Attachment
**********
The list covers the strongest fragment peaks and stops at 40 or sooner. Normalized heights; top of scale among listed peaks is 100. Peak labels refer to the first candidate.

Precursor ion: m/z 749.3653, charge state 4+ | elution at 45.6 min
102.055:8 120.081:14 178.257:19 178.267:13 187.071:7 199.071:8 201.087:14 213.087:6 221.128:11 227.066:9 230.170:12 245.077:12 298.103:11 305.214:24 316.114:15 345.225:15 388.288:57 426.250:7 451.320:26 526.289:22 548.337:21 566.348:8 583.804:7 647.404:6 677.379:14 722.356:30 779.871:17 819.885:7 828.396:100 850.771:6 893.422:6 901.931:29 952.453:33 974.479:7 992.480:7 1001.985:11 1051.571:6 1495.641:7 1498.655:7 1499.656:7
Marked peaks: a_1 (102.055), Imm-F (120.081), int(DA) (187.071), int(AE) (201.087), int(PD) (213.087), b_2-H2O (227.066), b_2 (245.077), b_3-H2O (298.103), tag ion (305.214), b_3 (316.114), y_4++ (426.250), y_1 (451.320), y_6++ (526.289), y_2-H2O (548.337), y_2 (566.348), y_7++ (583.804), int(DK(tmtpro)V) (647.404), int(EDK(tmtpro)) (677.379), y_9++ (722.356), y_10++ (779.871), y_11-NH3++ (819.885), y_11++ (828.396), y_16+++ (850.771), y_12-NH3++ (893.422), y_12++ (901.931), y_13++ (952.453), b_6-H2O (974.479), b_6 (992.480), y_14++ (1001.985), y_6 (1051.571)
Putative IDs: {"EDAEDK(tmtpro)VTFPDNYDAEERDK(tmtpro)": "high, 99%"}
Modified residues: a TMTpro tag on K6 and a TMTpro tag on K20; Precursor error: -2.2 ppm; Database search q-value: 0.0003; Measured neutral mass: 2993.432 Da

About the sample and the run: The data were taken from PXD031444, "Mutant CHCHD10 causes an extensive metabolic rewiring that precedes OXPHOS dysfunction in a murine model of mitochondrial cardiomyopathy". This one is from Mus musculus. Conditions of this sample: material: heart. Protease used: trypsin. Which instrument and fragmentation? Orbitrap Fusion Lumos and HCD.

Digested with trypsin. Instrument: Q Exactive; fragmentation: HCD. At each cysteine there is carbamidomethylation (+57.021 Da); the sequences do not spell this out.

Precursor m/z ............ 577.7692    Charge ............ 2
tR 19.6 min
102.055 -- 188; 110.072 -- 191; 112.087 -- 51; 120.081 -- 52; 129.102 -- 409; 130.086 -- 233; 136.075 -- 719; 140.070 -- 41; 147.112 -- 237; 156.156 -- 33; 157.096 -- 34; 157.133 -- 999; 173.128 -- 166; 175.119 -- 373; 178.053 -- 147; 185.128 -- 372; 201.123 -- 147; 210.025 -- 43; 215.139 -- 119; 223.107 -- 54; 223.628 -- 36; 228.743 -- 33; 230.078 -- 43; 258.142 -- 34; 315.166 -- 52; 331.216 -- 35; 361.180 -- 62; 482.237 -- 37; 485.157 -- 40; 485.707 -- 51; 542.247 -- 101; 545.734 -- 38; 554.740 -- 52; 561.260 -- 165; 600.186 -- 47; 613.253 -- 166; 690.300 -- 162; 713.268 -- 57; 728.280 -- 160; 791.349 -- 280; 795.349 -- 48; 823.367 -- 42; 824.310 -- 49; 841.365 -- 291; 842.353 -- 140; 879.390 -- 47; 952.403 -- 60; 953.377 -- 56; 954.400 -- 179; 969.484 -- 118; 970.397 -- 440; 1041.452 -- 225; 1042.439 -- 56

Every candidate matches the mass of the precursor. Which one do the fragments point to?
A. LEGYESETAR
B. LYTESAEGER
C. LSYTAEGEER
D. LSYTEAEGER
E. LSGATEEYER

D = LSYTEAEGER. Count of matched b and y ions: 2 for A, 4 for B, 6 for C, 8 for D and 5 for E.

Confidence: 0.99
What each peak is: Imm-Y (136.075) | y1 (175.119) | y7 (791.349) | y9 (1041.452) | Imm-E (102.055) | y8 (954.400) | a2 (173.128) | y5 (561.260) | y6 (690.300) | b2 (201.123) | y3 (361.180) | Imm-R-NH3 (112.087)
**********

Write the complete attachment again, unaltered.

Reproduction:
The list covers the strongest fragment peaks and stops at 40 or sooner. Normalized heights; top of scale among listed peaks is 100. Peak labels refer to the first candidate.

Precursor ion: m/z 749.3653, charge state 4+ | elution at 45.6 min
102.055:8 120.081:14 178.257:19 178.267:13 187.071:7 199.071:8 201.087:14 213.087:6 221.128:11 227.066:9 230.170:12 245.077:12 298.103:11 305.214:24 316.114:15 345.225:15 388.288:57 426.250:7 451.320:26 526.289:22 548.337:21 566.348:8 583.804:7 647.404:6 677.379:14 722.356:30 779.871:17 819.885:7 828.396:100 850.771:6 893.422:6 901.931:29 952.453:33 974.479:7 992.480:7 1001.985:11 1051.571:6 1495.641:7 1498.655:7 1499.656:7
Marked peaks: a_1 (102.055), Imm-F (120.081), int(DA) (187.071), int(AE) (201.087), int(PD) (213.087), b_2-H2O (227.066), b_2 (245.077), b_3-H2O (298.103), tag ion (305.214), b_3 (316.114), y_4++ (426.250), y_1 (451.320), y_6++ (526.289), y_2-H2O (548.337), y_2 (566.348), y_7++ (583.804), int(DK(tmtpro)V) (647.404), int(EDK(tmtpro)) (677.379), y_9++ (722.356), y_10++ (779.871), y_11-NH3++ (819.885), y_11++ (828.396), y_16+++ (850.771), y_12-NH3++ (893.422), y_12++ (901.931), y_13++ (952.453), b_6-H2O (974.479), b_6 (992.480), y_14++ (1001.985), y_6 (1051.571)
Putative IDs: {"EDAEDK(tmtpro)VTFPDNYDAEERDK(tmtpro)": "high, 99%"}
Modified residues: a TMTpro tag on K6 and a TMTpro tag on K20; Precursor error: -2.2 ppm; Database search q-value: 0.0003; Measured neutral mass: 2993.432 Da

About the sample and the run: The data were taken from PXD031444, "Mutant CHCHD10 causes an extensive metabolic rewiring that precedes OXPHOS dysfunction in a murine model of mitochondrial cardiomyopathy". This one is from Mus musculus. Conditions of this sample: material: heart. Protease used: trypsin. Which instrument and fragmentation? Orbitrap Fusion Lumos and HCD.

Digested with trypsin. Instrument: Q Exactive; fragmentation: HCD. At each cysteine there is carbamidomethylation (+57.021 Da); the sequences do not spell this out.

Precursor m/z ............ 577.7692    Charge ............ 2
tR 19.6 min
102.055 -- 188; 110.072 -- 191; 112.087 -- 51; 120.081 -- 52; 129.102 -- 409; 130.086 -- 233; 136.075 -- 719; 140.070 -- 41; 147.112 -- 237; 156.156 -- 33; 157.096 -- 34; 157.133 -- 999; 173.128 -- 166; 175.119 -- 373; 178.053 -- 147; 185.128 -- 372; 201.123 -- 147; 210.025 -- 43; 215.139 -- 119; 223.107 -- 54; 223.628 -- 36; 228.743 -- 33; 230.078 -- 43; 258.142 -- 34; 315.166 -- 52; 331.216 -- 35; 361.180 -- 62; 482.237 -- 37; 485.157 -- 40; 485.707 -- 51; 542.247 -- 101; 545.734 -- 38; 554.740 -- 52; 561.260 -- 165; 600.186 -- 47; 613.253 -- 166; 690.300 -- 162; 713.268 -- 57; 728.280 -- 160; 791.349 -- 280; 795.349 -- 48; 823.367 -- 42; 824.310 -- 49; 841.365 -- 291; 842.353 -- 140; 879.390 -- 47; 952.403 -- 60; 953.377 -- 56; 954.400 -- 179; 969.484 -- 118; 970.397 -- 440; 1041.452 -- 225; 1042.439 -- 56

Every candidate matches the mass of the precursor. Which one do the fragments point to?
A. LEGYESETAR
B. LYTESAEGER
C. LSYTAEGEER
D. LSYTEAEGER
E. LSGATEEYER

D = LSYTEAEGER. Count of matched b and y ions: 2 for A, 4 for B, 6 for C, 8 for D and 5 for E.

Confidence: 0.99
What each peak is: Imm-Y (136.075) | y1 (175.119) | y7 (791.349) | y9 (1041.452) | Imm-E (102.055) | y8 (954.400) | a2 (173.128) | y5 (561.260) | y6 (690.300) | b2 (201.123) | y3 (361.180) | Imm-R-NH3 (112.087)